By Alexander Saucedo, La Crosse Public Library Gaming Assistant
The last quarter of the year is a big season for games. Some of the most popular games are “First Person Shooters” (FPS). Two are currently in a pitched battle for Blockbusterdom: Modern Warfare 3 (MW3) and Battlefield 3 (BF3). Whether buying for a gaming group or for yourself or someone else, you want to know the differences between them. A third, small company has made its own overlooked entry, Red Orchestra 2: Heroes of Stalingrad (RO2). Although it won’t make as big an impact, it’s a quality game worth considering.
Players can have very strong debates over which is better, but you can’t think of one as better than another if you think of each as a different kind of game. Each of the three runs on a different style of play. MW3 is comparable to an arcade game, with flashy gadgets and a central “deathmatch” mode of play that involves beating the other team’s/player’s killcounts. Its players typically are looking for a quick thrill or a contest of twitch-reactions. Battlefield 3 is a big-battles shooter. It’s appreciated the most for its large variety of vehicles and big, 64-player battles. RO2 is a simulator, where you don’t heal at all after being wounded and everything is modeled to be similar to the Battle of Stalingrad. The choice audience is people who enjoy more patient, challenging shooter games or historical reenactment.
Each has its own feel. The MW3 single-player story modes often end with a “yay-America” note, and since its first installment (Call of Duty: Modern Warfare) it kills off successively more of the characters you play as, usually with nukes. It was powerful in the first game because most games don’t kill off the character you play as, but since then it hasn’t exactly been known for its stories. In its multiplayer you want to be the best; if you win you feel “like a boss”. The feel in BF3 is of being one of a group. Completing things for your squad is rewarded more than if you complete things outside of it, and most games involve objectives that are hard to complete solo. RO2 simulates the Battle of Stalingrad, and it gives a very full feel. It’s so easy to die that the tension can be palpable, and your soldier has many heartstring-pulling lines.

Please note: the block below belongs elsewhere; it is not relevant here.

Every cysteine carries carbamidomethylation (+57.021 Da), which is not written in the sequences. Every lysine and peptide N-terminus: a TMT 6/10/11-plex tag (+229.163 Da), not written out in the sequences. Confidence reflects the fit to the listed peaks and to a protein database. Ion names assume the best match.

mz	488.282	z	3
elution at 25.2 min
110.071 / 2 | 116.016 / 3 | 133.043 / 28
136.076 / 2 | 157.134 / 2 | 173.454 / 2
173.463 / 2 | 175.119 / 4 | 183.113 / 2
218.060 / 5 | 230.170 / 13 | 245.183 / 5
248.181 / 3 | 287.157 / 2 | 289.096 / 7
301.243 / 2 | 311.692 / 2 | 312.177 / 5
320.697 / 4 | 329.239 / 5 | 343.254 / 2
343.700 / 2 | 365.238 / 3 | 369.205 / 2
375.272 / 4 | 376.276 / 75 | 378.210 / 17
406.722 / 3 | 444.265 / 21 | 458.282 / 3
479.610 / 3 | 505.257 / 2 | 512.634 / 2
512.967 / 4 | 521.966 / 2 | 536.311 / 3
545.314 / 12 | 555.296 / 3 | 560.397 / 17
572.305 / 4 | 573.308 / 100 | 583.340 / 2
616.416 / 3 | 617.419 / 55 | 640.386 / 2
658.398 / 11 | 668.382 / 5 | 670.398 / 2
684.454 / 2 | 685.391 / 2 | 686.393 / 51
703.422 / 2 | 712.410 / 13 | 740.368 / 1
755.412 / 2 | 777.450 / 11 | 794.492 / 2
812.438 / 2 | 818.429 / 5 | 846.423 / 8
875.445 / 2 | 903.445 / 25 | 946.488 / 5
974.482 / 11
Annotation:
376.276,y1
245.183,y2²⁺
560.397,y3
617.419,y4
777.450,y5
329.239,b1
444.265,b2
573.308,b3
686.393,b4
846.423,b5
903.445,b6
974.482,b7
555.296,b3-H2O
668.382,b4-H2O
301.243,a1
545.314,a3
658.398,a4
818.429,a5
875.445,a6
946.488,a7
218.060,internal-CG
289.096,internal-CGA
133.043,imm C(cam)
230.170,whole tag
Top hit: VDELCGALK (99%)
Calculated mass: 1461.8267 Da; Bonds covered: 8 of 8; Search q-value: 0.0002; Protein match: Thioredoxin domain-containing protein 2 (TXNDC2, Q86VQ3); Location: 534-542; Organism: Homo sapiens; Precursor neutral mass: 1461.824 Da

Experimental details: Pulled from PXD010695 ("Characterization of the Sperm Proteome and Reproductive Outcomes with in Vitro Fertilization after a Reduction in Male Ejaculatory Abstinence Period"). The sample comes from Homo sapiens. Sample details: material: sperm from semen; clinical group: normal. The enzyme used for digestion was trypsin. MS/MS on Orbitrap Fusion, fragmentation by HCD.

All of them can be fairly demanding if played on PC. MW3 and BF3 are available on consoles, RO2 is exclusive to PC. From most to least demanding is BF3, MW3, and RO2. Battlefield 3 is undoubtedly the most impressive, especially considering that most things in a level can be destroyed. I showed my boss a trailer for it and he couldn’t believe it wasn’t “pre-rendered”, a term that means it was made outside of the game.
For parties or a quick game with friends, MW3 works well if you are playing it on Xbox. Four players can use one TV and jump in and fight each other for a few minutes at a time.
For larger games players can get invested in, play BF3 on PCs. I’ve played it since its Open Beta, and each battle is a war of attrition.
For a challenging game that encourages, or maybe forces players to work together, play RO2. In MW3 getting a kill on another player is a casual thing, but in RO2 getting a kill (or surviving long enough to complete an objective) is satisfying because of how hard it is. It is the only game on this list without the possibility of bringing an allied player back to life after dying. It is also the cheapest on this list.
Each game has its own appeals, and all of them are competing for your purchase this Christmas. The game-snobs’ consensus is that MW3 is too casual, and BF3 at least doesn’t have as many promotions and purchasable content to sully it, and RO2 is hardcore. But everyone has their own tastes. If you give up, I would personally recommend Team Fortress 2 for PC. It’s free!
Call of Duty: Modern Warfare 3 will be available for Xbox 360, Playstation 3, Wii, and PC on November 8. It retails for $60.
Battlefield 3 is available for Xbox 360, Playstation 3, Wii, and PC. It retails for $60.
Red Orchestra 2: Heroes of Stalingrad is available on PC. It retails for $40.